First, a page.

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MyunderratedLife (95.01)

Filing Taxes, how to record trades?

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February 17, 2012 – Comments (4) | RELATED TICKERS: HRB , EMC , ACC

So I've been a bad fool and have descended into "day trading" or "swing trading."

In 2011 I had 653 trades.  I ended the year 7.8% up (versus flat for the S&P), which, considering the amount of effort it took, was probably not worth it.  To make matters worse I did not elect to mark-to-market my tax treatment in 2011.  

My question is, is there anyway lessen the burden of having to list EACH and every trade?  It would be less painful if the IRS just flogged me instead.

4 Comments – Post Your Own

#1) On February 17, 2012 at 10:02 AM, edwjm (99.88) wrote:

Alas, the IRS states emphatically this year that you must list each and every trade separately and they even have a new special form for doing so called 8949.  This is true even though your broker is aslo required to fill a form with the IRS stating each and every trade separately with dates, profits, losses, etc.! 

Since they already have the information from your broker, it makes no sense for them to make it so complicated for the filer.  For those who wish to file electronically, one must either list each and every trade separately on the electronic filing on form 8949 or else summerize them electronically on form 8949 in the efile and then send a separate paper listing of each and every trade on a paper edition of form 8949 by snail mail.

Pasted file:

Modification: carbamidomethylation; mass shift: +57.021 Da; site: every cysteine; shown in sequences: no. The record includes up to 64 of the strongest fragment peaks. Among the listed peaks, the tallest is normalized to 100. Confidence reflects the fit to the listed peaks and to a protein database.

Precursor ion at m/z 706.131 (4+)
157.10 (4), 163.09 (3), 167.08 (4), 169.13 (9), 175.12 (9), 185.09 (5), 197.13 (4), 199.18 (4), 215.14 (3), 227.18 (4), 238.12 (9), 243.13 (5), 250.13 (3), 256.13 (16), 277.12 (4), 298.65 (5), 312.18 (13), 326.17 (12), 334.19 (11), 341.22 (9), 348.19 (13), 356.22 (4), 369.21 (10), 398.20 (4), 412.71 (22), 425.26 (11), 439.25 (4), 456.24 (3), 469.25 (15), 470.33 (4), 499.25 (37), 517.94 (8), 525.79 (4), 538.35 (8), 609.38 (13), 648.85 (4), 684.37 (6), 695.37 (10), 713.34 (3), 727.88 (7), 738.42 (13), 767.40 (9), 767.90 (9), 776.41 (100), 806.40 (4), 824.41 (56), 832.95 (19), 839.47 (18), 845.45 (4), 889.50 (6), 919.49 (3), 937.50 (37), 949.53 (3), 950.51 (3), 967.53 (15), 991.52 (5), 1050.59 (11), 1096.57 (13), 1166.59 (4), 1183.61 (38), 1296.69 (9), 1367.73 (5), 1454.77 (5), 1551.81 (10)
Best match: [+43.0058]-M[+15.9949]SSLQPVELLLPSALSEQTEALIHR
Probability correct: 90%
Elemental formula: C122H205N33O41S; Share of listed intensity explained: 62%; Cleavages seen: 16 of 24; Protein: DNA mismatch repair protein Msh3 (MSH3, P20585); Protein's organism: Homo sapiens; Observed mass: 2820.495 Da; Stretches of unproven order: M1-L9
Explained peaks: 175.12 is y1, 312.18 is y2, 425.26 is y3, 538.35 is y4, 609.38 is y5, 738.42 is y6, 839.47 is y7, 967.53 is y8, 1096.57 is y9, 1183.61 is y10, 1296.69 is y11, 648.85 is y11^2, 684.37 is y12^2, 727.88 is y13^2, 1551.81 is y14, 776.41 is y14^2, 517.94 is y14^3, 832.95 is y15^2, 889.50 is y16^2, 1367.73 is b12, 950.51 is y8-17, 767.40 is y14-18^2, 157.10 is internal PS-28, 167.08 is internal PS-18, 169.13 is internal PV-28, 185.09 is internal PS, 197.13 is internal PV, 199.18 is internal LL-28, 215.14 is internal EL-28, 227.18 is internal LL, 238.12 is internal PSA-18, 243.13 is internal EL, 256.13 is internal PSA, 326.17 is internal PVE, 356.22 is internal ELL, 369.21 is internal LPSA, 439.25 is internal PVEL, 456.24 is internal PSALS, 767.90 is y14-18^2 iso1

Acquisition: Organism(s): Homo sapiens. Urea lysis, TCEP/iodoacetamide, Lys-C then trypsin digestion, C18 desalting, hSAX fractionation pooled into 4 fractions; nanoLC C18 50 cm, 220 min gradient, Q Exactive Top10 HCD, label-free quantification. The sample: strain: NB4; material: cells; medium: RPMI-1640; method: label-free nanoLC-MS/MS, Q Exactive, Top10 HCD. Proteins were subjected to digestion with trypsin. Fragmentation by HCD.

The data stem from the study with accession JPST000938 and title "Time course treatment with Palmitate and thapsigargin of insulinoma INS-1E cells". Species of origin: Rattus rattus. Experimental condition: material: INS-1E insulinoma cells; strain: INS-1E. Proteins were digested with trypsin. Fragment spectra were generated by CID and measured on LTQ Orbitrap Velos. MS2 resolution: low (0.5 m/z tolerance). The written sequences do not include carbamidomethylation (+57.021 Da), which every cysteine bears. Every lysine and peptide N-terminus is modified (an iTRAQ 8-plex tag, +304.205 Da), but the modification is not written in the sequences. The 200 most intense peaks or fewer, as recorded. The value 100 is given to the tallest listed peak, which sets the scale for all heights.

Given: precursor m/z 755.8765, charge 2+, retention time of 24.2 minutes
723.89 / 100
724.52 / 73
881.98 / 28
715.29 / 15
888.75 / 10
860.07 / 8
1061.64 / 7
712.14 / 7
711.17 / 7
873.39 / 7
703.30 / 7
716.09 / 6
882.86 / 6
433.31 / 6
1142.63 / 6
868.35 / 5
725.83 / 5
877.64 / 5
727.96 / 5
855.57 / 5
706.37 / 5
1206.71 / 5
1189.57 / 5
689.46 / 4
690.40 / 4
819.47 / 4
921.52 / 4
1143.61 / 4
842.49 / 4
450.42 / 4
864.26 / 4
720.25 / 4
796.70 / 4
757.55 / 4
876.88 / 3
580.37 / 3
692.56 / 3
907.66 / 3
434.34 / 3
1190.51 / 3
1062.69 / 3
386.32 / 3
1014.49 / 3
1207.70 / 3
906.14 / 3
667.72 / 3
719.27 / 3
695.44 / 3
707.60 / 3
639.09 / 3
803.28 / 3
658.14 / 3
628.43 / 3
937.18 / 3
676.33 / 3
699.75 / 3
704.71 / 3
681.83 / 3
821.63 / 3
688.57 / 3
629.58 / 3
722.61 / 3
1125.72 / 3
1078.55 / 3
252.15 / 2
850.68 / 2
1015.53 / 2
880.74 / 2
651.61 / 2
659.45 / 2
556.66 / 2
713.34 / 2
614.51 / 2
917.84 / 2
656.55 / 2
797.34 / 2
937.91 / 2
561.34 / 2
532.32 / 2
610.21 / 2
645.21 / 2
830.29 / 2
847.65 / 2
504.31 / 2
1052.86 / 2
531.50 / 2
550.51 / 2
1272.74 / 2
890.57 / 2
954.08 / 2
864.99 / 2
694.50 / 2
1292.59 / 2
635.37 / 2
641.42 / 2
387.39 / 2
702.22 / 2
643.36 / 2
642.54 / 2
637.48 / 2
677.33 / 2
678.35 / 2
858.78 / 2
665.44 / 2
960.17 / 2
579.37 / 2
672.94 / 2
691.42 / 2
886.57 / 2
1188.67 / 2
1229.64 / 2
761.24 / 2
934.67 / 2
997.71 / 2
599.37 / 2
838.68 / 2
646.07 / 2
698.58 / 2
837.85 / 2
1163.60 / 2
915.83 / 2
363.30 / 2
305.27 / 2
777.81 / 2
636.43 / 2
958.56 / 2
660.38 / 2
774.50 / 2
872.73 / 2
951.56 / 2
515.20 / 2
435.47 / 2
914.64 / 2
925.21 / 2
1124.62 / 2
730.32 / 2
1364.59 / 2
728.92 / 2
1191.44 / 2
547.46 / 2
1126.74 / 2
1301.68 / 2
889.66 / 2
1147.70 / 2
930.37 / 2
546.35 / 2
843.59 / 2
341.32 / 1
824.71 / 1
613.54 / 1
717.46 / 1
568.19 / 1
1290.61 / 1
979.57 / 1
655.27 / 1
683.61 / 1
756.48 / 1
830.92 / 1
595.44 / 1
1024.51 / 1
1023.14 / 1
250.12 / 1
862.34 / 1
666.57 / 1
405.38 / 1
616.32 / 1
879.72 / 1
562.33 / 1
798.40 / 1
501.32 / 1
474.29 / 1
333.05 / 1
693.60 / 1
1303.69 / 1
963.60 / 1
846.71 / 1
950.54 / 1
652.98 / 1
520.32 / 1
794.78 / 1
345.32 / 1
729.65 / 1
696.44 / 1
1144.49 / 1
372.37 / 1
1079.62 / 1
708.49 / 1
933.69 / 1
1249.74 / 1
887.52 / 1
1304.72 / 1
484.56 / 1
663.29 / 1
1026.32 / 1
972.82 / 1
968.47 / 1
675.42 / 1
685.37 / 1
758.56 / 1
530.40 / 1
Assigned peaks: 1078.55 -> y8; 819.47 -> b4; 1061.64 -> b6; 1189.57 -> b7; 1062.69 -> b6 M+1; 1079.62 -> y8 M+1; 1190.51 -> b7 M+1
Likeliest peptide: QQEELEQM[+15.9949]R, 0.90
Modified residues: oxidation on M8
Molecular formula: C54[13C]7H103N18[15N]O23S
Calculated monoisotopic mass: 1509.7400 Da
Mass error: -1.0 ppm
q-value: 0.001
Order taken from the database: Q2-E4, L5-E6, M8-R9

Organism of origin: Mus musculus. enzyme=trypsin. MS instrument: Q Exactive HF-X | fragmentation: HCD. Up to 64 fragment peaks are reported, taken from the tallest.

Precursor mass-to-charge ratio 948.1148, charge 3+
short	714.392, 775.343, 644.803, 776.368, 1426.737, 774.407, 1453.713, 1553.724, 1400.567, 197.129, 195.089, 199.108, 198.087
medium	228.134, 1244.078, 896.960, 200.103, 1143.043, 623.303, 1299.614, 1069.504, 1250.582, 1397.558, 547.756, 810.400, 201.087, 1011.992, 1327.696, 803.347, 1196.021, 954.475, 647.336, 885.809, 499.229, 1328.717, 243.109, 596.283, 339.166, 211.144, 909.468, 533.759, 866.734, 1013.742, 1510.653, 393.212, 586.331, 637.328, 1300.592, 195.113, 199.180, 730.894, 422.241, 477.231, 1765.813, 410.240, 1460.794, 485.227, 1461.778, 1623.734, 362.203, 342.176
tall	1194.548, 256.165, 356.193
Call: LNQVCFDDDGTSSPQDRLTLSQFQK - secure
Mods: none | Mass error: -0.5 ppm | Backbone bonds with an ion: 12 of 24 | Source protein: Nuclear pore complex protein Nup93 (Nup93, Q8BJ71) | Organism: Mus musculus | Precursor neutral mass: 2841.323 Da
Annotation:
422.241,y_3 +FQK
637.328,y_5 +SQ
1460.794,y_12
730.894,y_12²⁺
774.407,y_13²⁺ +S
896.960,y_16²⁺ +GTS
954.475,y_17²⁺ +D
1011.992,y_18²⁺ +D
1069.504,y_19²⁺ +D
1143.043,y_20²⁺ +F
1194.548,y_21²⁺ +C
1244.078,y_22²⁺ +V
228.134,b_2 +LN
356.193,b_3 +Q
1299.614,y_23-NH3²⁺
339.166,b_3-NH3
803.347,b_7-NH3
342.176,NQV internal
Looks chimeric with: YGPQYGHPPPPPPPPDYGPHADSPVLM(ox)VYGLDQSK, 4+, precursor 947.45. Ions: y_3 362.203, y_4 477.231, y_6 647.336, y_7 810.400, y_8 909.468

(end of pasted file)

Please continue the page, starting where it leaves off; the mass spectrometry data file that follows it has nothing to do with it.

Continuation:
I see no reason whatsoever why the IRS couldn't match the broker's form 1099 with the tax return if only a summary line was listed on form 8949 (or even the old schedule 'D' for that matter) for each brokers 1099 and separate listing of each and every trade not covered by a broker's 1099, but the IRS explicitely states that this is not allowed: each and every trade must be listed separately whether covered by a broker's 1099 or not.  For more on these silly redundencies, please see the instructions for Schedule 'D' and the instructions for the new Form 8949.

Professional tax preparer must be the only ppl that will benefit from these new rules.  The new rules will increase both the number of their customers and the amount they will feel comfortable in charging each customer.

Color me red for angry.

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#2) On February 25, 2012 at 12:38 AM, MyunderratedLife (95.01) wrote:

wow its worse than I thought then.

I have a question, if my broker didn't let me choose "lots" when buying or selling, what is the default?  LIFO?  FIFO?

Thanks for your help edwjm!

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#3) On February 27, 2012 at 11:33 AM, edwjm (99.88) wrote:

FIFO was the traditional default for almost all brokerage houses, but you better check with your broker to be sure.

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#4) On February 27, 2012 at 12:07 PM, outoffocus (22.87) wrote:

Some tax software have features that allow you to import your trades for the year if you can get them into an excel or .csv format.  One software in particular is Drake, but that is a preparer software.  If you preparing on your own I would do some research for a software (turbotax, taxact, etc.) that has a schedule D import feature.  Hope this helps.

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